The Deeper Story Behind Highland Park Presbyterian Expansion

When OMNIPLAN began working on the expansion and renovation of Highland Park Presbyterian Church, a large part of the project required preserving the look and feel of the existing neo-gothic building. While modern components like curtain walls were designed into the renovation, it was done with immense respect to the original design. “Our goal with Highland Park Presbyterian Church is to do work that is so true to the original that it looks like we were never there,” said Tip Housewright, CEO of OMNIPLAN and Principal-in-Charge for HP Presbyterian’s expansion.

The expansion design involves constructing and three levels of usable space, which will include a contemporary worship space, classrooms, offices, and a designated work space, a new below-grade parking garage, as well as updating existing windows and lighting. All of this had to be completed while maintaining the current architectural style, parts of which were built more than 90 years ago. In order to accomplish this, a portion of the existing building had to be torn down to make room for the new construction. OMNIPLAN asked that the some of the original cast stone pieces on the building be preserved for use in replicating pieces for the new building. 

When the church underwent a major expansion in the 80’s, Dallas Cast Stone created the stonework for the building. When design got underway during this construction project, OMNIPLAN sought the services of Dallas Cast Stone to help serve the mission of maintaining the building’s aesthetic.  As a family-centered church with members spanning four generations, enlisting the services of a multi-generational cast stone company seemed fitting.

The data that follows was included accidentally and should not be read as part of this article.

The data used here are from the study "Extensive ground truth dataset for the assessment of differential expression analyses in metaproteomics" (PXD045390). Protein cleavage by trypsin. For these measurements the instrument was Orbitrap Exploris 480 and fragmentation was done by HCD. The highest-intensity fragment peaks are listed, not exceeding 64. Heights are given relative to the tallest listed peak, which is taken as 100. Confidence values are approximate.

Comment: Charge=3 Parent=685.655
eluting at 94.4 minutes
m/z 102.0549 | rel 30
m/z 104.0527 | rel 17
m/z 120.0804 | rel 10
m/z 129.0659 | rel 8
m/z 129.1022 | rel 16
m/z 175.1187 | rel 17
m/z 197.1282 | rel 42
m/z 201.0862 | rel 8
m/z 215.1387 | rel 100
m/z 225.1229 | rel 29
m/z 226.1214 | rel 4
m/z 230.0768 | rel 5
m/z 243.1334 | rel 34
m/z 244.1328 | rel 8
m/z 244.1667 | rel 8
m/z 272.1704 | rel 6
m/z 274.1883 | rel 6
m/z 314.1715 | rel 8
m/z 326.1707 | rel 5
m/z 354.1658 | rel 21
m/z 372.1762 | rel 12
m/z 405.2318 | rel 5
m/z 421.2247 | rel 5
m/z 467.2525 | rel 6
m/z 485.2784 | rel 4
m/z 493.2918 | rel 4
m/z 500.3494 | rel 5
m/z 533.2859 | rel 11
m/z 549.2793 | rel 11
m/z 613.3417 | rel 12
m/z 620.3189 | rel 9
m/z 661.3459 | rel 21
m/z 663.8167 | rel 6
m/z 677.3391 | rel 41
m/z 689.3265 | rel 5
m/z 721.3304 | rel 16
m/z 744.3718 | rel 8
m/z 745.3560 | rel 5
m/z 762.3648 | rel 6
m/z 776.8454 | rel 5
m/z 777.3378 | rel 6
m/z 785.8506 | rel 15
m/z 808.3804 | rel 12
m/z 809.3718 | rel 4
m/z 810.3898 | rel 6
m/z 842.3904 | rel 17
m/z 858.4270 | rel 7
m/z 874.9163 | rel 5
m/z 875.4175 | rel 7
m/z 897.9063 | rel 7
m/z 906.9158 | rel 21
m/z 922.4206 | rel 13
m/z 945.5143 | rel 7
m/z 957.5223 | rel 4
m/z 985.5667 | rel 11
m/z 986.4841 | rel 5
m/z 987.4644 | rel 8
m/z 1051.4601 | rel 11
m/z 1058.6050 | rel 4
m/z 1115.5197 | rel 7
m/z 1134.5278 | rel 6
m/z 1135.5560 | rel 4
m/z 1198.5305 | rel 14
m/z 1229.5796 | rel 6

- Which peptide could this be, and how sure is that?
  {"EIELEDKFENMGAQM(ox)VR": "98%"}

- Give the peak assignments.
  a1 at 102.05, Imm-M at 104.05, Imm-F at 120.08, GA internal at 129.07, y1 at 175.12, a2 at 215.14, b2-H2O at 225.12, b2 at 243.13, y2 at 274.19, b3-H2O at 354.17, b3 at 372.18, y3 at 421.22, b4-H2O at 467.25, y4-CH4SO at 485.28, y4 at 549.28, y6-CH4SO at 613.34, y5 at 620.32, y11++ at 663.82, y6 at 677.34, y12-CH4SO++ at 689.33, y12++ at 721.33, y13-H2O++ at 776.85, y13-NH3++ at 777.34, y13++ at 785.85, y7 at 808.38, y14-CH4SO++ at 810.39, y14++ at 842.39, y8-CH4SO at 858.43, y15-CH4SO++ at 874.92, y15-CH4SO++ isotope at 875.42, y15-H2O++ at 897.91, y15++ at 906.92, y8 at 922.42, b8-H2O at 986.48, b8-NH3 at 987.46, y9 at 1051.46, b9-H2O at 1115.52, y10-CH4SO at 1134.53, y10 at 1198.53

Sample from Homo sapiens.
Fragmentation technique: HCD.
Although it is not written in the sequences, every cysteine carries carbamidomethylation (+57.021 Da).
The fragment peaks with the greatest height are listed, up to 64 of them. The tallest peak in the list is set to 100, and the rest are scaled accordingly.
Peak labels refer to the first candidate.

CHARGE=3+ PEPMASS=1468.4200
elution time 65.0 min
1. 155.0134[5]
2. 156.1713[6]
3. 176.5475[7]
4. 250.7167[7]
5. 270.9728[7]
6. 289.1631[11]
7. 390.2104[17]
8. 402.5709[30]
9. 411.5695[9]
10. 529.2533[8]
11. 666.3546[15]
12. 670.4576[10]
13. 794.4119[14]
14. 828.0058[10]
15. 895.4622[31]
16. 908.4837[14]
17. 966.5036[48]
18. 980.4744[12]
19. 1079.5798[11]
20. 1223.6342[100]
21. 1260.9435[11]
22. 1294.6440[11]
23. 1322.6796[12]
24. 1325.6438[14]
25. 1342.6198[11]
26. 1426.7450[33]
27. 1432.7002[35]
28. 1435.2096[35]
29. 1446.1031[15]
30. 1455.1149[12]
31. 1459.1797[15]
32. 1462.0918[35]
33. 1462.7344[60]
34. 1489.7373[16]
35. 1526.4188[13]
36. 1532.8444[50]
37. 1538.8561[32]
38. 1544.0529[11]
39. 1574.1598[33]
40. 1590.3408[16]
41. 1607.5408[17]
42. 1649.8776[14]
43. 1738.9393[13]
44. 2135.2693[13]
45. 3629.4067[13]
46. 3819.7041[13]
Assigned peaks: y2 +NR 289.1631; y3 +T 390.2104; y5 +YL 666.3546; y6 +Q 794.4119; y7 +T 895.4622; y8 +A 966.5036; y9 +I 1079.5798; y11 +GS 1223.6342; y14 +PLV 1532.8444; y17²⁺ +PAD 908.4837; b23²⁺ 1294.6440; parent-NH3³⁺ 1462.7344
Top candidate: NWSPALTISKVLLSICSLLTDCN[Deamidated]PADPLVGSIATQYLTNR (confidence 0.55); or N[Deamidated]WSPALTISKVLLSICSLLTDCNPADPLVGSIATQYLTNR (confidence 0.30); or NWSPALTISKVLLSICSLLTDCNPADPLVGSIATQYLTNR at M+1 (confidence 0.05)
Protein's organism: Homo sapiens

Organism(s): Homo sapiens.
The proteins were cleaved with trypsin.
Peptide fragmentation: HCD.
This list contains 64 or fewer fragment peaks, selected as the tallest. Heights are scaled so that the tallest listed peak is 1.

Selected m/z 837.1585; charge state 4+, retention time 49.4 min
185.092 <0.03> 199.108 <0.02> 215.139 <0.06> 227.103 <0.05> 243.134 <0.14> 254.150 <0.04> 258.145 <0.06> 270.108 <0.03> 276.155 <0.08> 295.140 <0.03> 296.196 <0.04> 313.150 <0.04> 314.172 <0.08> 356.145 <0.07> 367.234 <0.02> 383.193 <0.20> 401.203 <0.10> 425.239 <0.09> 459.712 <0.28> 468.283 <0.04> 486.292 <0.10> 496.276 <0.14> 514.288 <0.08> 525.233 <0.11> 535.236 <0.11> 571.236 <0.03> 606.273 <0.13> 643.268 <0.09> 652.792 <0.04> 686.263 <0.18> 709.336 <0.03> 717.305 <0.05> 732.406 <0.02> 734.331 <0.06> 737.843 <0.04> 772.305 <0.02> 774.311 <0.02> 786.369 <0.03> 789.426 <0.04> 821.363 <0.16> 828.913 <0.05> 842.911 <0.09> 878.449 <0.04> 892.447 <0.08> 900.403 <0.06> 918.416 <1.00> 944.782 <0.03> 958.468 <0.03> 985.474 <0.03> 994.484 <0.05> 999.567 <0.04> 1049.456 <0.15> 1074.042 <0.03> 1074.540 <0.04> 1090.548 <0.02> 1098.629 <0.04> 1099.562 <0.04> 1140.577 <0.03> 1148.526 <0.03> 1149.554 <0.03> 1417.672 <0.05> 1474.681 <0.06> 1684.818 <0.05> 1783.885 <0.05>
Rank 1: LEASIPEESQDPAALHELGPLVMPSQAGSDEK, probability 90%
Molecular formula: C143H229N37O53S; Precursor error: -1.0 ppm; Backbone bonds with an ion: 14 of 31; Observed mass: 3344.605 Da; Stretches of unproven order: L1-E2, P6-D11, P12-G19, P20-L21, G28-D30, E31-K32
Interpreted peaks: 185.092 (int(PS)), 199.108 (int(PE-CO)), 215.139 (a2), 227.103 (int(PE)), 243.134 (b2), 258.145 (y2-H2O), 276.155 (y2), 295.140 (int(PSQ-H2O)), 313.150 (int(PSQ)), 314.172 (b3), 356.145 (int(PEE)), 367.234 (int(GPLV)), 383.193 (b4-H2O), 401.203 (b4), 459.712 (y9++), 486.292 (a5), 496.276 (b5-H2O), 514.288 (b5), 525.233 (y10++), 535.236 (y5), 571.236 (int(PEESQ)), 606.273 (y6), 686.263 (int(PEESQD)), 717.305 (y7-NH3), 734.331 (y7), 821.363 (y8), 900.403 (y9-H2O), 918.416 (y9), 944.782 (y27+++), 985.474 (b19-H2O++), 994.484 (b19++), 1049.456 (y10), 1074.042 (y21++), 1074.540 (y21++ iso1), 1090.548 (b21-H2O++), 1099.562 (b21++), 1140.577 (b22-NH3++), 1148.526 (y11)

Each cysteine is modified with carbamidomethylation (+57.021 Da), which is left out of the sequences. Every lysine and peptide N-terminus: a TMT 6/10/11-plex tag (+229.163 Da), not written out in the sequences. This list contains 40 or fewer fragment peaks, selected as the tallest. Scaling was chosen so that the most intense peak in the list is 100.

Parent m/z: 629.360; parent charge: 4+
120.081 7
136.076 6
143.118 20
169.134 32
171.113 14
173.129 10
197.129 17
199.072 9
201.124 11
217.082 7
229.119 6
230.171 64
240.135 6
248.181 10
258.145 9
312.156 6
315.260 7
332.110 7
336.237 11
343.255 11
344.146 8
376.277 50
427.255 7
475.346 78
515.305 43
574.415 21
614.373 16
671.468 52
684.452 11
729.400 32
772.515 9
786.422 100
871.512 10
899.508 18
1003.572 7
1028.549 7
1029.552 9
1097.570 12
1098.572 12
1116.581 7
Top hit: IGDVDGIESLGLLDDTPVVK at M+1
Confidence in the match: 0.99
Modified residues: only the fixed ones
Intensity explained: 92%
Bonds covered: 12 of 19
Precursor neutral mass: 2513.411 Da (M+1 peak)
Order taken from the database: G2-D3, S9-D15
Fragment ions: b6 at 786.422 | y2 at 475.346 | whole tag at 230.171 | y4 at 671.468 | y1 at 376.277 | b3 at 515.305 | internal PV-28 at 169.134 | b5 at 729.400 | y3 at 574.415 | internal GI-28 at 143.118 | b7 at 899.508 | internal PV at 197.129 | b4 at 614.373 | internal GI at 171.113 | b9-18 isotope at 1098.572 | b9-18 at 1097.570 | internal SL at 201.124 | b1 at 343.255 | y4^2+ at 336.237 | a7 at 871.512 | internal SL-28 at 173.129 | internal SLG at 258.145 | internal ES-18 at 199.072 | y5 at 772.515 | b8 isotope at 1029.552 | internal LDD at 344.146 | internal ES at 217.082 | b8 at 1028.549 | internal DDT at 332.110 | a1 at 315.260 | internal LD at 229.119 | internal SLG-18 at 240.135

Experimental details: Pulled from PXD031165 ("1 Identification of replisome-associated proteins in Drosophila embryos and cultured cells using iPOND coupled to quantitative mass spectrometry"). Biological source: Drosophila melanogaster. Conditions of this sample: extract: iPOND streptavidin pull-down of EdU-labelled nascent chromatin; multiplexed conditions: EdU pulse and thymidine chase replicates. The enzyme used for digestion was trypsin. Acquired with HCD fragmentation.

Kirk Ragsdale is third generation owner of the cast stone plant. His grandfather started the company and Ragsdale has been part of the family business his entire life. During the church’s first major expansion in 1981, Ragsdale’s father led the production of the cast stone and Ragsdale himself helped with the stones too. Ragsdale says he can see his father’s hand in the preserved stones. In maintaining the look and feel of the current church design, getting the details right is important. This is no simple task, even for a cast stone company that has decades of experience. “Once in 50 years is there a project of this complexity. It’s a fun challenge,” said a cast stone artist at Dallas Cast Stone. But for Ragsdale, this project is more rewarding than challenging he is continuing his father’s design legacy. His family’s work will be etched in stone for generations.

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